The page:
2. Hiram wrought also in silver--fair and chaste. Silver is subject to market fluctuation, but it is increased manifold in value when it receives a sovereign impression. It is the rich man’s plenty, and the poor man’s wealth. We, too, work in silver, when we serve in human sympathy, that is brightened by use, and that, when beautified with the Divine likeness, as “the liquid drops of tears that you have shed,” “brings ten times double gain of happiness.” And, when you work your silver into the Gospel trumpet, the world will hear sounds that for thrill and cadence will rival the music of a thousand harps.
3. Hiram wrought in brass. The word is used technically for a compound of metals, that should be rendered bronze. It is a fusion of copper--the only alloy with gold--and tin. And our thoughts, like the sea, must be wide and deep, generous and cleansing. Join prayer and thought, and you will get a spiritual amalgam of the utmost use in temple service.
4. Hiram wrought in iron, that is rough, resistant, obdurate; but in his hands it became ductile, and exceeding serviceable. When we forge these our wills, we, too, toil in iron. Proud, repellant, unlovely they are; yet, when, by the grace of God, they become wrought-work, they are marvels of resource, strength, control, support.
5. He worked upon stone, rugged and hard; but, by patient continuance in well-doing, he formed the useful block that helped to make the temple, and brought out upon it the artistic form and beauty of the sculptured decoration. This is just what we do.
6. Hiram wrought upon timber, that supported the roof, that panelled the holy place, that formed the tables for the shewbread, which was the symbol for the bread of life.
7. Hiram wrought upon textiles, and in their subdued colours he could see mysteries. Perhaps only mysteries; whereas, to you and me, the mysteries seem revealed. But, small blame to the worker Hiram. It was the purpose of his dispensation to make the marvel, and sustain it.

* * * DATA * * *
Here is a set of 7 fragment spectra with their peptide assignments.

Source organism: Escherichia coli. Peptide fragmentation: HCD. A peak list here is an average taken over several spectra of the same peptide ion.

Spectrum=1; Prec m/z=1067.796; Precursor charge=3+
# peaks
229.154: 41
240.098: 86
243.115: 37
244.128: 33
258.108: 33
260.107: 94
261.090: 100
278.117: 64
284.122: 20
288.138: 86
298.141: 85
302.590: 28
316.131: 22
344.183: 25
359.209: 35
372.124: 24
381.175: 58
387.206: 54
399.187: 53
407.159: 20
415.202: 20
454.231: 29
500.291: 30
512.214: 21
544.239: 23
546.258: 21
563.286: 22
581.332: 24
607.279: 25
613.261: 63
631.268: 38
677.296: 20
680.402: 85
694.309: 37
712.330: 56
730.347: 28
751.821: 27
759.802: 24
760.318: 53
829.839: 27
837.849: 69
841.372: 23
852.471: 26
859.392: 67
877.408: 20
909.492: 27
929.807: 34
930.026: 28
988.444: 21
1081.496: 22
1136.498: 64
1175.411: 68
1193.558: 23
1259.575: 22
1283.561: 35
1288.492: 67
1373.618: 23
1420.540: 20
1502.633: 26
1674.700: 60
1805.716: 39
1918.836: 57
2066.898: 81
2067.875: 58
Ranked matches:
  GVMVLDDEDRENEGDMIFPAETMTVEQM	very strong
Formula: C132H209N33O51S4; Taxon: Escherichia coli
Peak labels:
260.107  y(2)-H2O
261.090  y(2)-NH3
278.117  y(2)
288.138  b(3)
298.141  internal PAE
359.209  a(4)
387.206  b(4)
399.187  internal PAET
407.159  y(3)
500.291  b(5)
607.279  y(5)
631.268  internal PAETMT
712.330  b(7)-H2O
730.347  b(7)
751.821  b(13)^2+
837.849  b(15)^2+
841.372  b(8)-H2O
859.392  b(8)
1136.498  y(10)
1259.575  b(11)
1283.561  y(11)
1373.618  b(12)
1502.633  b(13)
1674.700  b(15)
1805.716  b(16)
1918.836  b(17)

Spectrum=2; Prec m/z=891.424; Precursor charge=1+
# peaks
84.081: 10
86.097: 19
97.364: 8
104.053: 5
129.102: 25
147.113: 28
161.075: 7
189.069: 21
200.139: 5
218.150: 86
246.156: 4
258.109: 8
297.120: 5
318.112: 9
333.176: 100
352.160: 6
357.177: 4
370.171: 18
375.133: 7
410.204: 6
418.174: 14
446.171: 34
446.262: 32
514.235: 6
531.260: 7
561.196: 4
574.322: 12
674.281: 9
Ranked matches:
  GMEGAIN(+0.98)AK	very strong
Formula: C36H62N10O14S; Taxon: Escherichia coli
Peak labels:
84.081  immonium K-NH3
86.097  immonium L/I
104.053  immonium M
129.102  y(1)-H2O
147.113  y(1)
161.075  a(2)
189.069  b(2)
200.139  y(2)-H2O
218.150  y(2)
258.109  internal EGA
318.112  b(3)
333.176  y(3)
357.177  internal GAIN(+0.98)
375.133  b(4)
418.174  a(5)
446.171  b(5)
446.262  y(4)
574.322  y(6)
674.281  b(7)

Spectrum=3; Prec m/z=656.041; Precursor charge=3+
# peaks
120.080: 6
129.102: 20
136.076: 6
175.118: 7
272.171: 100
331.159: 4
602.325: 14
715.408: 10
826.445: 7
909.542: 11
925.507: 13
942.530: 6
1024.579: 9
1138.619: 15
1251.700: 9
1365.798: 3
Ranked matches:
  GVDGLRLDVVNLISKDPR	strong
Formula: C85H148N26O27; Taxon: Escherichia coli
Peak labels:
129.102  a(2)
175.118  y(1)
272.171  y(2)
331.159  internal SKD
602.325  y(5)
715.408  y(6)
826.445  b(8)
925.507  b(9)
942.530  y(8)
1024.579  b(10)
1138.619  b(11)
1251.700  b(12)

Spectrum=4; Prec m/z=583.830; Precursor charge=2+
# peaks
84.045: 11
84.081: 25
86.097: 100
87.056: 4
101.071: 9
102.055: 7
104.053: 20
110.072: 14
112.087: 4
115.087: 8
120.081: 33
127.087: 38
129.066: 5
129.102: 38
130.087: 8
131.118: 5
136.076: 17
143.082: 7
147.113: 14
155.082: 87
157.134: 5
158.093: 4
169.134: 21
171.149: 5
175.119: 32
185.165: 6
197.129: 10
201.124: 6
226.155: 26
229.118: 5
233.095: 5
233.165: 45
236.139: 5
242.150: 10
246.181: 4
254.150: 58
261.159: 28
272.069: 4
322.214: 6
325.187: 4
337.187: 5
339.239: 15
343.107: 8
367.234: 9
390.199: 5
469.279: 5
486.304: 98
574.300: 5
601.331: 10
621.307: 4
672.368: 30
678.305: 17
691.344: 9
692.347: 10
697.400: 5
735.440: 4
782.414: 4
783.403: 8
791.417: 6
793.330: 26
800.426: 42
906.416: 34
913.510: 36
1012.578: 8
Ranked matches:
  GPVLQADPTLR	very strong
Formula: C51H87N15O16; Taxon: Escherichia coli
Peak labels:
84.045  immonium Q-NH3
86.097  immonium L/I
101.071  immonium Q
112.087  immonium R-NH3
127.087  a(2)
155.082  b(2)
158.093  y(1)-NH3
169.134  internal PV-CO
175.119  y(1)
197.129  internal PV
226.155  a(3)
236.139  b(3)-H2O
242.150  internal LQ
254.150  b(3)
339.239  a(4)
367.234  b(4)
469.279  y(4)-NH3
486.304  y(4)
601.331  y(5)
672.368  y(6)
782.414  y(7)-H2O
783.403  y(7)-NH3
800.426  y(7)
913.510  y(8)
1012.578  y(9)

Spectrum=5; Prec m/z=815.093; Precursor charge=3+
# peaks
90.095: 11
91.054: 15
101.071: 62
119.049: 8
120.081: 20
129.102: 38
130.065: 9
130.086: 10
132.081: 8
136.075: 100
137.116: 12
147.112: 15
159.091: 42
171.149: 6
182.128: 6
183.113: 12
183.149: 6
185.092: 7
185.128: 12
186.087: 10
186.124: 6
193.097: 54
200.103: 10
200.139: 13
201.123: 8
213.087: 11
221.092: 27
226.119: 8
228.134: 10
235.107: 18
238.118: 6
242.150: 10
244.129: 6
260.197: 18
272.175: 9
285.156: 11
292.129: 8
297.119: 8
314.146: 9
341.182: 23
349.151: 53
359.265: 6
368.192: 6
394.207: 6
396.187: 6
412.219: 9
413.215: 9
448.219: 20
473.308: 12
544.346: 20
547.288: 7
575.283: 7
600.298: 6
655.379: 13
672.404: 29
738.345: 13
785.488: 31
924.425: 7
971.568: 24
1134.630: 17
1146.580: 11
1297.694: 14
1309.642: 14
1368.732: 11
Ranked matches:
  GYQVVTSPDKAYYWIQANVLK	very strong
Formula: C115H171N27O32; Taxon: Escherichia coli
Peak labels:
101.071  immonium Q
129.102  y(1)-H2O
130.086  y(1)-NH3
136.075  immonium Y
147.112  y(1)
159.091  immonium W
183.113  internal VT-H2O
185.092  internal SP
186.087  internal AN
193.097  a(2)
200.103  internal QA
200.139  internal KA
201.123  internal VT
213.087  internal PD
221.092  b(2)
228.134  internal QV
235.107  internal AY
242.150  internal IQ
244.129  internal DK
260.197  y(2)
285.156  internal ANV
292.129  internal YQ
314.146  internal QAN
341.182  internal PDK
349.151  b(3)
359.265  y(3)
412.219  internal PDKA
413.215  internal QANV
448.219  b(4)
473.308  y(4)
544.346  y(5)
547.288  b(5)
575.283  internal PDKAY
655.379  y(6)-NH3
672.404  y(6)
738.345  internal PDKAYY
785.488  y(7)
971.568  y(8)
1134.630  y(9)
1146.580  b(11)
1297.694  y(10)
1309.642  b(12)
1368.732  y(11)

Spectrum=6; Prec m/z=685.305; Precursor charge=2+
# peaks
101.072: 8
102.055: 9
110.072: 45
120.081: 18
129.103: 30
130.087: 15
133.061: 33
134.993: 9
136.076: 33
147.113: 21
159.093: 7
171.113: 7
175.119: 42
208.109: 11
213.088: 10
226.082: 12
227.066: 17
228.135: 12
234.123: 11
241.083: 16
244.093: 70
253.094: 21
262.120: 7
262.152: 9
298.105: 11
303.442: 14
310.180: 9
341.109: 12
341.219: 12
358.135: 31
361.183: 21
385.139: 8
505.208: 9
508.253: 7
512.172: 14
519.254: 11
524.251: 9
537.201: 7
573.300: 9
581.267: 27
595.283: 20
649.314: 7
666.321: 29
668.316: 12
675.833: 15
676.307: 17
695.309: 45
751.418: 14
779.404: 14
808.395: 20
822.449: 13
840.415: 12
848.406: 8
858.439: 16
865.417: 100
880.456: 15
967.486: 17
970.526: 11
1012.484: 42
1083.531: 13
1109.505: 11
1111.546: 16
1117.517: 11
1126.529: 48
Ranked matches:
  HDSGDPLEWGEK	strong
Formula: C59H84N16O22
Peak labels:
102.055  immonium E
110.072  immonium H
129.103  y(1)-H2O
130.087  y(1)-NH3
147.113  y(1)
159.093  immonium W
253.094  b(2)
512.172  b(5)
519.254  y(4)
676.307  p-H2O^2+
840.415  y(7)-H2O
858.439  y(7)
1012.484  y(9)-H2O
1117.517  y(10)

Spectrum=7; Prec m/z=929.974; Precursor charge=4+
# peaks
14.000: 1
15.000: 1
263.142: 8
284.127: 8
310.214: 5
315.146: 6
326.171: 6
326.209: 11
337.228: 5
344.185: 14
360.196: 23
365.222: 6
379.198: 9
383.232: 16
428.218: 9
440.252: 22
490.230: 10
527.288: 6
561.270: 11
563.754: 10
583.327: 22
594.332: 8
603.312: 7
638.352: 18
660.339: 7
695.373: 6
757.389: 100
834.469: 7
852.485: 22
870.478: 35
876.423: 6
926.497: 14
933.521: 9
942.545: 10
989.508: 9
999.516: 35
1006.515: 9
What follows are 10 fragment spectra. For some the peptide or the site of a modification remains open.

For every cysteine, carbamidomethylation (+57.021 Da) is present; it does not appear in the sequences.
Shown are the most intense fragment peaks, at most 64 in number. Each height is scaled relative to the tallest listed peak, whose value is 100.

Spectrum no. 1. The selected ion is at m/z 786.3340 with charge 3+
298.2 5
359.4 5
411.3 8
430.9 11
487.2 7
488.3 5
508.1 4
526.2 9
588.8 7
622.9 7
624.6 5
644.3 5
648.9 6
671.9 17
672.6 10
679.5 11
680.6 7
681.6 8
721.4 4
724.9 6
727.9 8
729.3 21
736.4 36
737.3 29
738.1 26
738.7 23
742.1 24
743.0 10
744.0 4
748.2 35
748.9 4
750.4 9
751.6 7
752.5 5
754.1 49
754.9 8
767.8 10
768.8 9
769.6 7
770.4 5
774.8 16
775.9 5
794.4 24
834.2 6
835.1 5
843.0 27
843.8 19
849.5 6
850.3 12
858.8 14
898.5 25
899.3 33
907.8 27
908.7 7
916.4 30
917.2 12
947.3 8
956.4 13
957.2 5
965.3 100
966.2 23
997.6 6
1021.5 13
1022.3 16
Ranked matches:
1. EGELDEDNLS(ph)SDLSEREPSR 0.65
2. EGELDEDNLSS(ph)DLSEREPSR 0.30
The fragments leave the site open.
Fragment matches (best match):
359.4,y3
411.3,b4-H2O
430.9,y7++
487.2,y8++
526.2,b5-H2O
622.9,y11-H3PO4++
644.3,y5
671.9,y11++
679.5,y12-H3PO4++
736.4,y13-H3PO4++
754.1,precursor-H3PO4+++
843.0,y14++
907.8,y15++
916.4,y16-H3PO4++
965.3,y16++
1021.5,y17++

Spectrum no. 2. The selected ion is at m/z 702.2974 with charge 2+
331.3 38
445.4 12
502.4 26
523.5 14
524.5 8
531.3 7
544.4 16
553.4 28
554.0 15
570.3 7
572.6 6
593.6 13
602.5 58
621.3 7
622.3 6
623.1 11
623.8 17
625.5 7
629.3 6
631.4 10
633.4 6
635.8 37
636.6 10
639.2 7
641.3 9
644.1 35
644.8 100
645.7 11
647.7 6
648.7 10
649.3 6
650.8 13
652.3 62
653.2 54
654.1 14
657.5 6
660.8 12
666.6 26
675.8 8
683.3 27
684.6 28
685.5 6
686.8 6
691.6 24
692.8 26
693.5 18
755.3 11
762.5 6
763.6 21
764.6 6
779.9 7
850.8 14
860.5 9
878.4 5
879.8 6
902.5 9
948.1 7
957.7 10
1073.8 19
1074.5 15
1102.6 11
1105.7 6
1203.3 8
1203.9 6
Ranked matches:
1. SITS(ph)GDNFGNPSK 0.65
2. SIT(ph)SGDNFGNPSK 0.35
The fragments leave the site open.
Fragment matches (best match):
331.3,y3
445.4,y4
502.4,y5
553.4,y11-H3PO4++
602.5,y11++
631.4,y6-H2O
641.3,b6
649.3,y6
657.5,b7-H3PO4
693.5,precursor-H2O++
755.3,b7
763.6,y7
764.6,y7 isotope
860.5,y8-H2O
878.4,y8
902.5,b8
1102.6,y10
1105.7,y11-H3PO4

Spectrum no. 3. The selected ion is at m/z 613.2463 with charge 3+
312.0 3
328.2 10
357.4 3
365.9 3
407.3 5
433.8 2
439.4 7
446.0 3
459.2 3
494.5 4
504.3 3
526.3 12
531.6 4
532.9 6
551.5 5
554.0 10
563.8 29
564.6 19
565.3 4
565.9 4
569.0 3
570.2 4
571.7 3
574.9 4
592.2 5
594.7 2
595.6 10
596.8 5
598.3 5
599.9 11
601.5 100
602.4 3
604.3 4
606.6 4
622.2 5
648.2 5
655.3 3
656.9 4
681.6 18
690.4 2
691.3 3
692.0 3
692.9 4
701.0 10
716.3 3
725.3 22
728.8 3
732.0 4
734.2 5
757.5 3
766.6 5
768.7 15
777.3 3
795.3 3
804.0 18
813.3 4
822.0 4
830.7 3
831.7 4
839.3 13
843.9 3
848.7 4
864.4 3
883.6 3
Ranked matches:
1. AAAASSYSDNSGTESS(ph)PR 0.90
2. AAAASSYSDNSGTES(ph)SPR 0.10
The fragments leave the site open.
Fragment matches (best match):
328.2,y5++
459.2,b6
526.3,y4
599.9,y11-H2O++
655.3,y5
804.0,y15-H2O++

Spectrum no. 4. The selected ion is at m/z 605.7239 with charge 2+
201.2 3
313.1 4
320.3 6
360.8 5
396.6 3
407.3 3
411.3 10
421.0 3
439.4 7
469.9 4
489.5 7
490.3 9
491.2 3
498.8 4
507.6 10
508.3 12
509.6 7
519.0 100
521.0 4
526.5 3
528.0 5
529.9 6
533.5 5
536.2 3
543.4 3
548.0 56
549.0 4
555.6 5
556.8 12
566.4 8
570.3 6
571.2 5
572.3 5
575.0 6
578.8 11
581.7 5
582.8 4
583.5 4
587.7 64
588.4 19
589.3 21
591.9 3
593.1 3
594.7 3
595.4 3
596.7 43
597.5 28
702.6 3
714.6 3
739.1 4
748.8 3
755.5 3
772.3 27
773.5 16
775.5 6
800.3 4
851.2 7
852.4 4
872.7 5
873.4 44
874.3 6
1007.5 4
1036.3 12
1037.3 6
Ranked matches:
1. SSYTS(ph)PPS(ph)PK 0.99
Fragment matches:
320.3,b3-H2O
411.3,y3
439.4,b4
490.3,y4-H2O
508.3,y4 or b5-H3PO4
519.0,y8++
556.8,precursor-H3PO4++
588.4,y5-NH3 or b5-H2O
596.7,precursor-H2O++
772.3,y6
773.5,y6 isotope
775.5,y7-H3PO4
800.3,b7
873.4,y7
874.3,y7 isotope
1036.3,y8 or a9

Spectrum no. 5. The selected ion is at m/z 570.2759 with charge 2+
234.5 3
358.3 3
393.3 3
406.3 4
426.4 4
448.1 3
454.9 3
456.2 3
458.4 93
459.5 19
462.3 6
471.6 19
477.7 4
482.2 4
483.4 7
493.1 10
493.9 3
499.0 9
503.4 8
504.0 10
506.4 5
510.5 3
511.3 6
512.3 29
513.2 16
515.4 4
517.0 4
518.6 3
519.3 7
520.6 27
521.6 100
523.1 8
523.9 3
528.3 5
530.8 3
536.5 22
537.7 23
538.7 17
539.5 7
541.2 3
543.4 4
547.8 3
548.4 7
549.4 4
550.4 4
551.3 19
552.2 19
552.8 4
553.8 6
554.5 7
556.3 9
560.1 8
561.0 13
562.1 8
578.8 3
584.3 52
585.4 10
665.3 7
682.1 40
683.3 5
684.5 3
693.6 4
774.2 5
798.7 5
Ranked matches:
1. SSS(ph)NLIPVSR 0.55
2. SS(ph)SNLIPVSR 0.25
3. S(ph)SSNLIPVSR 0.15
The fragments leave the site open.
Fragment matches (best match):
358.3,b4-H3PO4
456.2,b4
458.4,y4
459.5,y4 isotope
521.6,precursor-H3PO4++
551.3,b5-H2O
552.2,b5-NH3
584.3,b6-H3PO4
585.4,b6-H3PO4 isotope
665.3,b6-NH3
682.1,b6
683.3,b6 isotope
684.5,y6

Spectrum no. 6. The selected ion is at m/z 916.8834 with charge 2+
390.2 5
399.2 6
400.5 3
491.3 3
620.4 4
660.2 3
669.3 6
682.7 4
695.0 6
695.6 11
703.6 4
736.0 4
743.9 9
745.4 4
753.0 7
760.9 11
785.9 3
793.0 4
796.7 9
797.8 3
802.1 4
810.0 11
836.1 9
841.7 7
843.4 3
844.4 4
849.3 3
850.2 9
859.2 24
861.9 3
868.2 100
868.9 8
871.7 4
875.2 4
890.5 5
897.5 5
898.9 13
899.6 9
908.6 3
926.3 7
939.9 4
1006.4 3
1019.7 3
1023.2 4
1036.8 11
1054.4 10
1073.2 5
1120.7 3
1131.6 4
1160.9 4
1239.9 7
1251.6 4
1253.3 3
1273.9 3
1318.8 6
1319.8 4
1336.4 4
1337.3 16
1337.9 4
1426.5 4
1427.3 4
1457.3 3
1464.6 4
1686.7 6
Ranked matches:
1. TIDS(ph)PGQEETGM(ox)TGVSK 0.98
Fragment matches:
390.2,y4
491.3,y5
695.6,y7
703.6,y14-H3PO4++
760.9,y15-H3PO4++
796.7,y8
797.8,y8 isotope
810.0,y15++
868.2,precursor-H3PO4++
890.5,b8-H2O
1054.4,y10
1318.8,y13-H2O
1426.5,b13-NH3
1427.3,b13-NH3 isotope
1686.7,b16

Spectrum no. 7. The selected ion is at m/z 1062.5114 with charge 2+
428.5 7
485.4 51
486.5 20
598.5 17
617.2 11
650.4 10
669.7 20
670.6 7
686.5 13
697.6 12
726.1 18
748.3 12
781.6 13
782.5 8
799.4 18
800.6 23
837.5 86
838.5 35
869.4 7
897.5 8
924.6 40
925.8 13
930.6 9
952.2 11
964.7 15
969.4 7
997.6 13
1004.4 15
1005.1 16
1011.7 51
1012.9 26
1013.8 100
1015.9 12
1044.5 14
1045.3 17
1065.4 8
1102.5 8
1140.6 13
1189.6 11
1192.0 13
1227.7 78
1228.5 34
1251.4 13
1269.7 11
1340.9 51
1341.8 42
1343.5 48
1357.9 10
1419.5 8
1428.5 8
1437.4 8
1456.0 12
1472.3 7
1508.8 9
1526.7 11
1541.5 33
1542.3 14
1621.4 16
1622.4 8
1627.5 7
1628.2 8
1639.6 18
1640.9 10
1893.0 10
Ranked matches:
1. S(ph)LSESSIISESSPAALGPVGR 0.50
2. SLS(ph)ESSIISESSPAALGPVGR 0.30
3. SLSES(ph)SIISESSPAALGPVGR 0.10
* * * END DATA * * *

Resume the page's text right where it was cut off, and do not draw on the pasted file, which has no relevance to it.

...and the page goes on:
IV. Hiram had the master spirit. He came to Solomon a man skilful “to grave every manner of graving, and to find out every manner of device.” Nothing issues from his master mind that is not a sublimely pure conception; the Divine touch glorifies everything he fashions. That is true sacrifice; it is the master art, and you know it to be true, for it is your Master’s art.
V. For such service as Hiram’s, what was the reward? No man labours as he did without recognition, for no man serves God for naught. The upraised temple; its outer ornamentation; its inner splendour; its acknowledgment of the people; the accepted sacrifice, and the consummate approval of the Divine presence--surely these tokens were enough? Shall we each be a master builder? Then let us remember that he who would seek to fulfil this high calling must have a master mind; that he who would have the master mind must have the Master’s spirit; that he who would have the Master’s spirit must be much in the presence of the Master. There, amid the silences, he will hear the Master’s voice: there are the hidden victories that overcome the world. (J. R. Jackson.)
Upon the top the pillars was lily-work.